Tuesday, April 29, 2008

DANIEL DAY LEWIS OFFERED NO-BID OIL CONTRACT IN ALASKA



29 April, 2008 (Washington, D.C.): As fuel prices reached a record high today, President Bush announced plans to open the Arctic National Wildlife Refuge (ANWR) to drilling as part of a multi-billion dollar contract with Academy Award winning actor Daniel Day Lewis.

"One of the main reasons for high gas prices is that global oil production is not keeping up with growing demand," Bush said during a Rose Garden news conference. "The industry needs bold leadership and quick action," the president continued, "and I believe that the kind of intensity that Mr. Lewis offers is just what they need to meet demand."

In recent years, Democrats in Congress have blocked efforts to open the refuge despite Energy Department estimates that the area could yield a million barrels of oil a day. President Bush called on lawmakers to expand domestic oil production in an "environmentally friendly and entertaining way."

When reached for comment, Lewis claimed to be surprised by the plan.

"I'm not as experienced in oil as Mr. Bush may think I am," the British-born actor said, "I'm not exactly sure what he expects me to do."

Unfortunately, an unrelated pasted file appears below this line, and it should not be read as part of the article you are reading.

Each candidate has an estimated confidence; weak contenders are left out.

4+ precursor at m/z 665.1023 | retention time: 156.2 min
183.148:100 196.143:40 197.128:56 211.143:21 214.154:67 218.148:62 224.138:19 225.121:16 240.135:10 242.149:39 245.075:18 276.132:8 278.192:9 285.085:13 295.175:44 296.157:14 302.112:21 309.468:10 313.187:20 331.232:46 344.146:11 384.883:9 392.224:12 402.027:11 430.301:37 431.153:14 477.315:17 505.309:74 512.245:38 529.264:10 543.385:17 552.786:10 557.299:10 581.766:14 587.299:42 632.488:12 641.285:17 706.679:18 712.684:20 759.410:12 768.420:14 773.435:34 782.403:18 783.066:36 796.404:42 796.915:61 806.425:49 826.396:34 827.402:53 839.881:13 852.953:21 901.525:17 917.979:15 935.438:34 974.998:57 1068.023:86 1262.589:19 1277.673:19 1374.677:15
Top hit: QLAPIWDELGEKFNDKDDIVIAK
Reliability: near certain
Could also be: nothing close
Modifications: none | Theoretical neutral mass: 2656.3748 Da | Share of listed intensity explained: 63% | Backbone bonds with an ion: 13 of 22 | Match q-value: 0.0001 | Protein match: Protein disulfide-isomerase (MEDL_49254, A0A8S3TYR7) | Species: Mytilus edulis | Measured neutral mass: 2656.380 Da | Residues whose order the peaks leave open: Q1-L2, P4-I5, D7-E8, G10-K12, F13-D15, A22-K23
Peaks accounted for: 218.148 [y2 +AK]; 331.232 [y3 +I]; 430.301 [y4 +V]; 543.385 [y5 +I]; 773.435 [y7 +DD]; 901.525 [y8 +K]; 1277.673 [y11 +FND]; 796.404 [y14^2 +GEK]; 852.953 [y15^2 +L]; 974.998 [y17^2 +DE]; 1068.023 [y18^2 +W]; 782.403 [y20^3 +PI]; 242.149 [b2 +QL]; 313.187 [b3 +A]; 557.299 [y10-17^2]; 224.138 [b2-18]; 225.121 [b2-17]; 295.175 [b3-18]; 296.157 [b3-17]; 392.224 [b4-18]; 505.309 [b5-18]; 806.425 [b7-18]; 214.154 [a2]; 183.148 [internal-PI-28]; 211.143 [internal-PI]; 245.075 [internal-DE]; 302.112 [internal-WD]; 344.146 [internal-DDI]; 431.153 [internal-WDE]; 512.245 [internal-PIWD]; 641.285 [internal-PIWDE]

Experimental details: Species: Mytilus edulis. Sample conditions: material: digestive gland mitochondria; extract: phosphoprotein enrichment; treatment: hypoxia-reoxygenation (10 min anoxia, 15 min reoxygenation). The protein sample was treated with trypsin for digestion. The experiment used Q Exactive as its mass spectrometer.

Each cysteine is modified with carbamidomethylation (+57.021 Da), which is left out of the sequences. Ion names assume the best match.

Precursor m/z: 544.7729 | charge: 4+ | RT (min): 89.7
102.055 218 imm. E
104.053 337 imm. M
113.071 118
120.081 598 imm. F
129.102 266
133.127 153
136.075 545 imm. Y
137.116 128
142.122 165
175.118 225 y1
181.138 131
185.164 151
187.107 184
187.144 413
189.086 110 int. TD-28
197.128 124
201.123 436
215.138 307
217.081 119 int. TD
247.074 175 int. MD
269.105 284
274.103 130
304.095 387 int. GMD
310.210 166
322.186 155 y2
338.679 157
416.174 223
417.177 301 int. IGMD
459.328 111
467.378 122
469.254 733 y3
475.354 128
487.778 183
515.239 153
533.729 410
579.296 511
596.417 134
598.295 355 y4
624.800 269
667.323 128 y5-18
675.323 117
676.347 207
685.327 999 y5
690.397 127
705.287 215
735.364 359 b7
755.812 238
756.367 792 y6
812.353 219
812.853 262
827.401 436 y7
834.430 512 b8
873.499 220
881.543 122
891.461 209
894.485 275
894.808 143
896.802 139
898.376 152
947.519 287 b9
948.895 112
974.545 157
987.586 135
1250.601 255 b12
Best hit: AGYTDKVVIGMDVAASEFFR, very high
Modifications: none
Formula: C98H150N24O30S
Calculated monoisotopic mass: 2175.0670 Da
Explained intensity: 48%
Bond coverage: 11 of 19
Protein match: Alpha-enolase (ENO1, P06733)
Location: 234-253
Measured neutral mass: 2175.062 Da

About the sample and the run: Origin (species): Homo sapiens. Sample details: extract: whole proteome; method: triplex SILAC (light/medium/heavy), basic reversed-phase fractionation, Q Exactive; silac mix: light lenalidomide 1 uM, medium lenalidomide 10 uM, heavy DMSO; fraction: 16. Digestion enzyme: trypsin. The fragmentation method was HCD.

Lewis also expressed concern with the legitimacy of the agreement, citing problems with the contract's overall vagueness as well as various wardrobe and mustache requirements listed throughout.

The president was not deterred by Lewis's seeming ambivalence towards the project. When asked about the actor's limited experience in actual oil drilling Bush responded positively, saying that running an oil business is not as hard as it may seem and can be done with "literally no real experience."

"Playing an oil man is pretty much like being an oil man, if I recall," Bush explained, "plus, that guy was nuts in Gangs of New York, he's going to solve this gas problem."

Democrats on the Hill responded with their own press conference at which New York Senator Charles Schumer attacked the president for his inactivity and criticized his latest offering as "poorly timed, stale and unimaginative."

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